Arrow-right Camera
The Spokesman-Review Newspaper

The Spokesman-Review Newspaper The Spokesman-Review

Spokane, Washington  Est. May 19, 1883
Partly Cloudy Night 74° Partly Cloudy
News >  K-12 education

Coeur d’Alene High senior Carson Magee advocates for Type 1 diabetes, and also clowns around

By Joe Everson For The Spokesman-Review

At first glance, Coeur d’Alene High School senior Carson Magee’s résumé is similar to that of many other outstanding young scholars: honor student, college-bound, National Honor Society, Yearbook editor, Boys State, church worship team.

It gets a lot more interesting.

Diagnosed with Type 1 diabetes at age 7, he was in the hospital for a week, and when he was released, as he puts it, “he took the hospital home with him,” with boxes of medicine, syringes, pumps and test strips.

“I was only 7,” he said, “so I didn’t understand the scope of it, only that I probably wasn’t going to be able to do most of the things I wanted to do. I think I felt sorry for myself for a couple years before I decided that I wasn’t going to let it control me. I eventually thought, if I’ve got it, I’m going to make the most of it.

“I think I was 9 or 10 when I heard about a program called Invent Idaho, which is a forum for young inventors in the Northwest. I was starting to become passionate about finding a cure, and my swipe-and-wipe testing kit won the contest.”

So here is where things start getting even more interesting. After winning that competition, Carson appeared on the Nickelodeon Network’s Figure It Out, a game show for children with special skills or unique achievements. And he won the grand prize there.

“I thought way back when I was diagnosed that diabetes was going to stop me, but it turned out the opposite. Diabetes has accelerated my progress in life, given me more opportunities and made me more confident. It put me on a journey I hadn’t expected, but without it I wouldn’t be the same person I am today.

“Some days, it’s hard to keep up with all my responsibilities, and the only thing getting me through a bad day is my faith. That gives me something I can always rely on and helps me get back on track. If I wasn’t passionate about this, I would be letting someone else do the work, but it’s necessary and I’m grateful because of the people I’ve met and have been able to impact.”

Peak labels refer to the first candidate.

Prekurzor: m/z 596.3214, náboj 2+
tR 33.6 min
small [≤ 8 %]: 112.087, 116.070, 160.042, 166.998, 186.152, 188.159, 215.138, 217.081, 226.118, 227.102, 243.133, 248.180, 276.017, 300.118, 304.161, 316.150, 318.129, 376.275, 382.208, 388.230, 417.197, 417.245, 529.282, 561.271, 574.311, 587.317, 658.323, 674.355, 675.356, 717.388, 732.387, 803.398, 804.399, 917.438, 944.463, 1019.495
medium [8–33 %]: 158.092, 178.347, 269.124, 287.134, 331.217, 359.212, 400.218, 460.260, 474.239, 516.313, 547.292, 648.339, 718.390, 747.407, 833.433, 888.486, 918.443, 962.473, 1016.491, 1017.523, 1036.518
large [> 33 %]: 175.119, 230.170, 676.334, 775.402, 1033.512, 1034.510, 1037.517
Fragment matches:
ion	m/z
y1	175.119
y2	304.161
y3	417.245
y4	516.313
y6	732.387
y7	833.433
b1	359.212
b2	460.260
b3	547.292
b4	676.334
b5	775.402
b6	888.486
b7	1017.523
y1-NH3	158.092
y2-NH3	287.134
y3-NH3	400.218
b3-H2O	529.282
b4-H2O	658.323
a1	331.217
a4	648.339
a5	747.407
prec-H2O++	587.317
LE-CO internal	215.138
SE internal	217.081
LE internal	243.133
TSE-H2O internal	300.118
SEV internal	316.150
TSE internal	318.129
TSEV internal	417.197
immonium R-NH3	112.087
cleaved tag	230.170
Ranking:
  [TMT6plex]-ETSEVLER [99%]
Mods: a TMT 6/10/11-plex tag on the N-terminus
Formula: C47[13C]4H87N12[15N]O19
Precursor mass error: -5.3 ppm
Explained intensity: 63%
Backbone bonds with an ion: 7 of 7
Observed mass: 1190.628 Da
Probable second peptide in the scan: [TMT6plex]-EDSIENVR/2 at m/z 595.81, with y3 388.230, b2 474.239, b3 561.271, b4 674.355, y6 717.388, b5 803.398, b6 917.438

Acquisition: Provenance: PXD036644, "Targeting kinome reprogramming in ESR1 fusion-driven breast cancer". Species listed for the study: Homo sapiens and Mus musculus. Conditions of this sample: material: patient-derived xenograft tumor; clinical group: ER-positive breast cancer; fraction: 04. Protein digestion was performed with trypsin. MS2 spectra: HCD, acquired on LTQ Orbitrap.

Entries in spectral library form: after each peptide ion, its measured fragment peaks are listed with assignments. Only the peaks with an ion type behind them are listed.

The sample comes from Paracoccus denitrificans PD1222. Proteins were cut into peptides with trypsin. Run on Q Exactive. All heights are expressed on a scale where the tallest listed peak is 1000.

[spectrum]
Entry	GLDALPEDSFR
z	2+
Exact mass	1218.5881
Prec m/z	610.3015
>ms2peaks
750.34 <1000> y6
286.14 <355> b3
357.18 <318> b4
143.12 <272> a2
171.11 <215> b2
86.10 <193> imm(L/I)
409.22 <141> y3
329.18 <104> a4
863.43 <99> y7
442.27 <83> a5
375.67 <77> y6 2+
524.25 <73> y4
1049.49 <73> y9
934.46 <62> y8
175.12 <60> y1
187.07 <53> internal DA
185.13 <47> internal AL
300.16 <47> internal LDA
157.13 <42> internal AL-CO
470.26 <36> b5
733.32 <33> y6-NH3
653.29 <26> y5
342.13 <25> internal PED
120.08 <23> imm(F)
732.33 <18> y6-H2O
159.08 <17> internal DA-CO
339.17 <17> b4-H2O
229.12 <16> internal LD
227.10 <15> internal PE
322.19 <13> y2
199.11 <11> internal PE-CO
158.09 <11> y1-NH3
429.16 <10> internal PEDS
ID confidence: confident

His counselor at Coeur d’Alene High School, Kelly Reynolds, is astounded at everything that Carson has accomplished.

She wrote: “To say Carson is a leader would be an understatement. He has been an amazing advocate for Type 1 diabetes. He has worked tirelessly with Idaho U.S. senators and representatives from an early age, and continues to advocate for legislative bills to benefit the Type 1 diabetic community.

“He has created numerous fundraising events in this process to increase awareness. He is a spokesman for the Juvenile Diabetes Research Foundation and has testified on Capitol Hill, helping persuade Idaho’s senators and representatives to give $150 million to Type 1 diabetes research.”

Carson is still undecided on his college future, but he knows wherever he goes, he will major in computer science and eventually create applications and software “that help kids like me,” as he put it.

“I want to make software more efficient and easier to use. I know how frustrating it is when technology fails.

“This isn’t all about me – my problems are important, but what’s important is what I can do for others.”

But to conclude, let’s return to that résumé, which also includes three items you may not find elsewhere in these pages: He is a professional clown, he is currently training a service dog, Capo, and he started his own photography studio.

“I’ve been clowning with my family since I was 2. I learned to unicycle, and we have performed at grand openings and even with (country band) Rascal Flatts. It’s unique and fun and always refreshes my mind. Capo is a goldendoodle-Lab mix who is the best diabetes alert tool in the shed for me. He alerts me if my blood sugar is low and can even catch it 30 minutes before it happens.”


Joe Everson can be reached at

The Spokesman-Review Newspaper

Local journalism is essential.

Give directly to The Spokesman-Review's Northwest Passages community forums series -- which helps to offset the costs of several reporter and editor positions at the newspaper -- by using the easy options below. Gifts processed in this system are not tax deductible, but are predominately used to help meet the local financial requirements needed to receive national matching-grant funds.

Active Person

Subscribe to the Coronavirus newsletter

Get the day’s latest Coronavirus news delivered to your inbox by subscribing to our newsletter.